Final Proposal

Franco Porras

Professor Vander Zee

English 299

28 March 2016

Dismantling Whiteness in the Collective Imagination:

Lessons for Diverse Fantasy Literature in Ursula K. Leguin’s “Earthsea”

 In 1968, Ursula K. LeGuin published one of the most seminal works of children’s fantasy literature, “A Wizard of Earthsea”, the story of a young wizard named Ged and his journey towards understanding his world (the titular archipelago of Earthsea) and the magical forces that he struggles to adhere to the mysterious “Balance”. But as notable as it is that LeGuin popularized the concept of a “wizard school” as a convention of the genre, it is more vital that we acknowledge the aspect of this novel that seems so different from today’s field of fantasy novels – Ged is not white. As LeGuin herself has stated time and time again, Ged’s skin is red-brown in color, and the inhabitants of Earthsea are similar in tone; no people that could be reasonably recognized as “white” exists within the world of Earthsea. Here LeGuin’s Ged as a normatively non-white protagonist set an extraordinary precedent  among its contemporaries that continues to be felt today in discussions on the portrayal of people of color in fantasy literature, both for adults and children. Yet even in modern adaptations of LeGuin’s work, there are systematic attempts to whitewash and otherwise downplay the non-Western essence of Earthsea, with the author herself struggling to maintain her legacy’s integrity.

Among postcolonial critics, there is frequent criticism about conventions of Anglophone fantasy for utilizing whiteness as a default for the hero’s journey. British fiction about other worlds immersed in mythology and “fairy stories” set the tone for the United States, and they usually reflected their colonial progenitors in terms of race and theoretical foundation. LeGuin defied this norm set by titans such as J.R.R. Tolkien and C.S. Lewis and their heirs all the way back in the ’60s, and offers hope for decolonizing the high fantasy genre by presenting non-whiteness as a norm, and not the Other. Children of the new, globalist 21st century grow up with predominately Western, ethnocentric literature, and often are unable to recognize themselves if they do not fit within the cishetero white male stereotype within so-called “fantasy” worlds, even with decades of world-building on the part of authors in the tradition. Thus, the genre has come to confront its original sin of the early 1900s – how do we dismantle the monopoly Whiteness as a construct has on the collective imagination?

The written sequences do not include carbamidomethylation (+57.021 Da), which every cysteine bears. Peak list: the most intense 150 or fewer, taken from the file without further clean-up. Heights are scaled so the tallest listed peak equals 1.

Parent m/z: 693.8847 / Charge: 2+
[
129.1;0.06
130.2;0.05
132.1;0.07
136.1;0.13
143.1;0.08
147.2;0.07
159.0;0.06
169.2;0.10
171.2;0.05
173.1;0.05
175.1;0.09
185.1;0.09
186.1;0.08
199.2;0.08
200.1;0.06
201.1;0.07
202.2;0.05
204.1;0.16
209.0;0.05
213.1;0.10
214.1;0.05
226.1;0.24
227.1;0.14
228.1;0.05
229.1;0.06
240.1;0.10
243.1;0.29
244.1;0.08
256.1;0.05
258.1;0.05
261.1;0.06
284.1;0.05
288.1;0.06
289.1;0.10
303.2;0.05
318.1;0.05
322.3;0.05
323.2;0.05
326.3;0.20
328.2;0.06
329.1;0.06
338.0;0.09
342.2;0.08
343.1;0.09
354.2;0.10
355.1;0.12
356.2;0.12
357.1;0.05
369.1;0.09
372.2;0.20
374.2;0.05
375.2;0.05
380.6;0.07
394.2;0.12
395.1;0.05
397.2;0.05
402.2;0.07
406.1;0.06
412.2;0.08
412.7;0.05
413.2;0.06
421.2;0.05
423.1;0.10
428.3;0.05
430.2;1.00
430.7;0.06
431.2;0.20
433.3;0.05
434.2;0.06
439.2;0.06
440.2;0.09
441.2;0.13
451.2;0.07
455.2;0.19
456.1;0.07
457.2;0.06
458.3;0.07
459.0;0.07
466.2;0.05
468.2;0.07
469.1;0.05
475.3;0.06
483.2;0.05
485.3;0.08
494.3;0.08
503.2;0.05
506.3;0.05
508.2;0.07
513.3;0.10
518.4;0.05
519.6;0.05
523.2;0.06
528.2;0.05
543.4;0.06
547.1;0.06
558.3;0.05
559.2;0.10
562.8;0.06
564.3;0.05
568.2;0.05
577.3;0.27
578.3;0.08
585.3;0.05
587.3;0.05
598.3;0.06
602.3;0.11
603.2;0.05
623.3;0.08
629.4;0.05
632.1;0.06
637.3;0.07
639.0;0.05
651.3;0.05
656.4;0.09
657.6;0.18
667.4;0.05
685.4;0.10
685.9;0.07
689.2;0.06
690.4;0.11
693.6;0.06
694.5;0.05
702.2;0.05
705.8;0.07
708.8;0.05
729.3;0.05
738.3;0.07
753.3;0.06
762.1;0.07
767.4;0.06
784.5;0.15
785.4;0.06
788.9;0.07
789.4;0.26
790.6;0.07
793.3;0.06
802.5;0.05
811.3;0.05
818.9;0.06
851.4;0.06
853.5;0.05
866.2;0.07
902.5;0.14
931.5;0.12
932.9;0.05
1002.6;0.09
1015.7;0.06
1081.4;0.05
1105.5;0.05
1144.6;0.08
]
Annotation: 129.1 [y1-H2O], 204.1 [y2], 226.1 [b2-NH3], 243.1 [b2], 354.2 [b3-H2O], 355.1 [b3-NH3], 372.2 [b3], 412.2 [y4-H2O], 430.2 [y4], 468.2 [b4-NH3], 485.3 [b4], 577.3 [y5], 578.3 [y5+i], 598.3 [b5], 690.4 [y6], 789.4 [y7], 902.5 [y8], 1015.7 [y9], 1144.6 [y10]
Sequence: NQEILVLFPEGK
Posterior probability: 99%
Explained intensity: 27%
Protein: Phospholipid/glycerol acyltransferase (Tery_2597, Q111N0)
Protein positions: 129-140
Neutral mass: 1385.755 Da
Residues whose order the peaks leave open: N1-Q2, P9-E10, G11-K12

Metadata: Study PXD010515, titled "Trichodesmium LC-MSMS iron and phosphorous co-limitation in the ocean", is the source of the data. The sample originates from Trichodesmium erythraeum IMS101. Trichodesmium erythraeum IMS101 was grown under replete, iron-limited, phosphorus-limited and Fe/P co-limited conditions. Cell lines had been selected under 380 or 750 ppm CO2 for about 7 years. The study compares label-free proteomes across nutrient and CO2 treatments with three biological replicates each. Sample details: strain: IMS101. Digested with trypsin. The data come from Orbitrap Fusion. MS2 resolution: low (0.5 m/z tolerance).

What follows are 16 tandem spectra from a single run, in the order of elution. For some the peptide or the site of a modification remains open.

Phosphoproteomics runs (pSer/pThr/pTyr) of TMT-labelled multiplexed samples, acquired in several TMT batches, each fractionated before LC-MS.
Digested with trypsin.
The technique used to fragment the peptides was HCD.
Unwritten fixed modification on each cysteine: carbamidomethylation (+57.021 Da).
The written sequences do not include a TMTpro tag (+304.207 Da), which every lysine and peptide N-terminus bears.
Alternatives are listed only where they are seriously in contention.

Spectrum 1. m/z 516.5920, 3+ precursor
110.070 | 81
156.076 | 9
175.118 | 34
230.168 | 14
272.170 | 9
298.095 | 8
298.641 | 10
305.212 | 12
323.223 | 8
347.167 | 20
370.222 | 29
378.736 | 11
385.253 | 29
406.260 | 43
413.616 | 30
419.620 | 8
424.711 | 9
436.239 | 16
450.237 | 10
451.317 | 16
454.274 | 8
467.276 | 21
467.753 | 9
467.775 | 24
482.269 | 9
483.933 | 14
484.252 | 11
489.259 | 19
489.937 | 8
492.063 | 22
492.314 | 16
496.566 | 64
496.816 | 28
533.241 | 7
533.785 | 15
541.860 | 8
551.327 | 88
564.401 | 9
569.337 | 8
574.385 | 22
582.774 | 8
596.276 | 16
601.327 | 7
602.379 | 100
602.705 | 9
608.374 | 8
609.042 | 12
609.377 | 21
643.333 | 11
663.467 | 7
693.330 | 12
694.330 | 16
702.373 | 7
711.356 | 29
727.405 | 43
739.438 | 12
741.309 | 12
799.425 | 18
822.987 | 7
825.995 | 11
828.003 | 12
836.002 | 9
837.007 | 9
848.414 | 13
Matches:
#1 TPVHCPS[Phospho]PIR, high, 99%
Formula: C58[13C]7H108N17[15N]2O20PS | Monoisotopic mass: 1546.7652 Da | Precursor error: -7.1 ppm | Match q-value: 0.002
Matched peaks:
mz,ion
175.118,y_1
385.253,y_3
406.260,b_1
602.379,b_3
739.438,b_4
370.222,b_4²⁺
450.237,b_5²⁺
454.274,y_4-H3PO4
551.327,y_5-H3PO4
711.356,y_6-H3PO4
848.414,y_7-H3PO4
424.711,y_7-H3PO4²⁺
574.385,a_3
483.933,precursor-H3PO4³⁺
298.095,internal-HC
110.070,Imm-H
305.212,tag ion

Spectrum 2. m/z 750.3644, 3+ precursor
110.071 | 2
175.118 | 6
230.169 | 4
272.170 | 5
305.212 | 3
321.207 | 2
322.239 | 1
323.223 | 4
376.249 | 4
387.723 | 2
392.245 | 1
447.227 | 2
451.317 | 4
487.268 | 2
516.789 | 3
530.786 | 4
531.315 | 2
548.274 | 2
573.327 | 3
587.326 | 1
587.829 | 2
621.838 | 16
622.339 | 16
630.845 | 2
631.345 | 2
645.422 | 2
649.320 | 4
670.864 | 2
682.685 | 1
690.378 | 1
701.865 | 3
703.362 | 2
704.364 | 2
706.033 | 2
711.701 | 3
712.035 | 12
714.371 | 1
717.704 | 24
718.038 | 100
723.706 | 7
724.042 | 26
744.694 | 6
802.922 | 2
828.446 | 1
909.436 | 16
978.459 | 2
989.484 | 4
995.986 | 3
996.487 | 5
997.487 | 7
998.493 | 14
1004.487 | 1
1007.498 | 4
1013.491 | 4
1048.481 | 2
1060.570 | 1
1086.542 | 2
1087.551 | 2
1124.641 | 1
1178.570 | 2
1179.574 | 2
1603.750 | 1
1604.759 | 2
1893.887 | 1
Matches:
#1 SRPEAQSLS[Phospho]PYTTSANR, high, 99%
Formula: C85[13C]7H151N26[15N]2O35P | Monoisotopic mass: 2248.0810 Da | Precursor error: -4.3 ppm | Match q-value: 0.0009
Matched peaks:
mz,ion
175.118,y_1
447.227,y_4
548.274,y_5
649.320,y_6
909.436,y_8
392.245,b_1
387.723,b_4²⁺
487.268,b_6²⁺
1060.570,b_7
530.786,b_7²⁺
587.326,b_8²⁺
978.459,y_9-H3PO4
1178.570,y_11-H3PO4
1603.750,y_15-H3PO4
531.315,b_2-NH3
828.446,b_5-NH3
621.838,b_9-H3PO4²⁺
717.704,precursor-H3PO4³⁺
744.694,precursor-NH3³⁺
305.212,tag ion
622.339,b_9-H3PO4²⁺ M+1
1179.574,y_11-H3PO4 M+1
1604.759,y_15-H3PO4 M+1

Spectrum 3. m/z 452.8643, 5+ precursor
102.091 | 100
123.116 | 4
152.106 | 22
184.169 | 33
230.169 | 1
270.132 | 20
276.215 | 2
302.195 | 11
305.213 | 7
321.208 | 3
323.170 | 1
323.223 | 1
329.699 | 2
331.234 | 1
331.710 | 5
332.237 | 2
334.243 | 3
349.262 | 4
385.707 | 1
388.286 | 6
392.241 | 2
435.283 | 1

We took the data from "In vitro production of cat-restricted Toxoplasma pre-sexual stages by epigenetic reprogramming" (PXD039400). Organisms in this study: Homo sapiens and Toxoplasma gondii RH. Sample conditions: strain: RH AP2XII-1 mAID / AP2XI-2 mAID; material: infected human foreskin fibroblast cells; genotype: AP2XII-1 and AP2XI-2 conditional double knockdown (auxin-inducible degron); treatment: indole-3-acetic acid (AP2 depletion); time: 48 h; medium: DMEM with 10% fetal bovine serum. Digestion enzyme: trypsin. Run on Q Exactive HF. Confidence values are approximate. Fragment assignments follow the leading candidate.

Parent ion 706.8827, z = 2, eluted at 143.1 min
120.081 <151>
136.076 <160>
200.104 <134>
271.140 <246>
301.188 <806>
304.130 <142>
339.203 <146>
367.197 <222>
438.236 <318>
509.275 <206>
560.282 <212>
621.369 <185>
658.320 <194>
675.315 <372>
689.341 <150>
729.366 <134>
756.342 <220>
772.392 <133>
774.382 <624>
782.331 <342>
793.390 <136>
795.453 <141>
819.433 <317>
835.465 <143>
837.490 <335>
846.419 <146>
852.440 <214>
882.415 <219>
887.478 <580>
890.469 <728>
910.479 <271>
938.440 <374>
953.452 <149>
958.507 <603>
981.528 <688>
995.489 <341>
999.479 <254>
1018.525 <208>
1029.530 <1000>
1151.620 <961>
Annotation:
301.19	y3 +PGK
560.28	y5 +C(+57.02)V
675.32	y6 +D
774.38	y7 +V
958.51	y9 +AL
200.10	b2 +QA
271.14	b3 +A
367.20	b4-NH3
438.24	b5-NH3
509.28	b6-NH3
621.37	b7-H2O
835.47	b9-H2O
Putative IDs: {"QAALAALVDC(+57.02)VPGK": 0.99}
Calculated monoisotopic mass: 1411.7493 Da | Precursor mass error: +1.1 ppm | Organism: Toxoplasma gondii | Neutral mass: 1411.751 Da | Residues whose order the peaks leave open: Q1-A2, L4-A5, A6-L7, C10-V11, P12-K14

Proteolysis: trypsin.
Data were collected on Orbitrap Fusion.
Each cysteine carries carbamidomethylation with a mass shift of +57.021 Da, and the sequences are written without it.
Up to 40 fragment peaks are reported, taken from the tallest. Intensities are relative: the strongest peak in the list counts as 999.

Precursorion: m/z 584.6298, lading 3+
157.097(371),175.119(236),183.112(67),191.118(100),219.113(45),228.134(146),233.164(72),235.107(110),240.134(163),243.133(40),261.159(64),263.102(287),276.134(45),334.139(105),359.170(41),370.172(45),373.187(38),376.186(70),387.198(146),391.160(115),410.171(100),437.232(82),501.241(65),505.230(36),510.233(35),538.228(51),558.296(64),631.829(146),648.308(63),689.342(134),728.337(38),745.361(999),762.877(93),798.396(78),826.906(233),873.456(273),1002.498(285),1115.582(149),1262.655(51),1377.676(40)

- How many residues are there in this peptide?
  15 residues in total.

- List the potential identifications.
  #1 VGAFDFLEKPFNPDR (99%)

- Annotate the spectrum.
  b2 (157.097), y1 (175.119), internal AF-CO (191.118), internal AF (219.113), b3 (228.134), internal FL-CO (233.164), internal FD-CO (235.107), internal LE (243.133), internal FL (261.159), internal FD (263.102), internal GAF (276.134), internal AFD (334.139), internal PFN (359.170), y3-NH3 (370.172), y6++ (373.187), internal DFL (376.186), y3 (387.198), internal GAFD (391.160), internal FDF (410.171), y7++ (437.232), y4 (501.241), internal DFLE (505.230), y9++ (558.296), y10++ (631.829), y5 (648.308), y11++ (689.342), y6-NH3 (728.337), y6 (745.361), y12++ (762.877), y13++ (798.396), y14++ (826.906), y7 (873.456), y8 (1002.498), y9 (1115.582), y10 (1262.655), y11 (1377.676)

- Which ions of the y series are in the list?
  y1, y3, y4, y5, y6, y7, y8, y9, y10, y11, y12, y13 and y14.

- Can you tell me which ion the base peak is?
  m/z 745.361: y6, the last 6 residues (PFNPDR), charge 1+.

Although many scholars have recognized the value of LeGuin’s contributions to both the science fiction and fantasy genres in a purely literary sense, this paper seeks to analyze the first novel in the Earthsea trilogy, “A Wizard of Earthsea”, focusing on its anthropological and environmental origins through a postcolonial lens in order to determine steps towards challenging the white male as default status within fantasy literature. By examining Ged’s racial normativity within Earthsea and the text’s relation to other ongoing attempts to revolutionize the genre of fantasy literature, we can identify the most problematic aspects of high fantasy genre conventions and speculate on how to continue to rectify them in the future.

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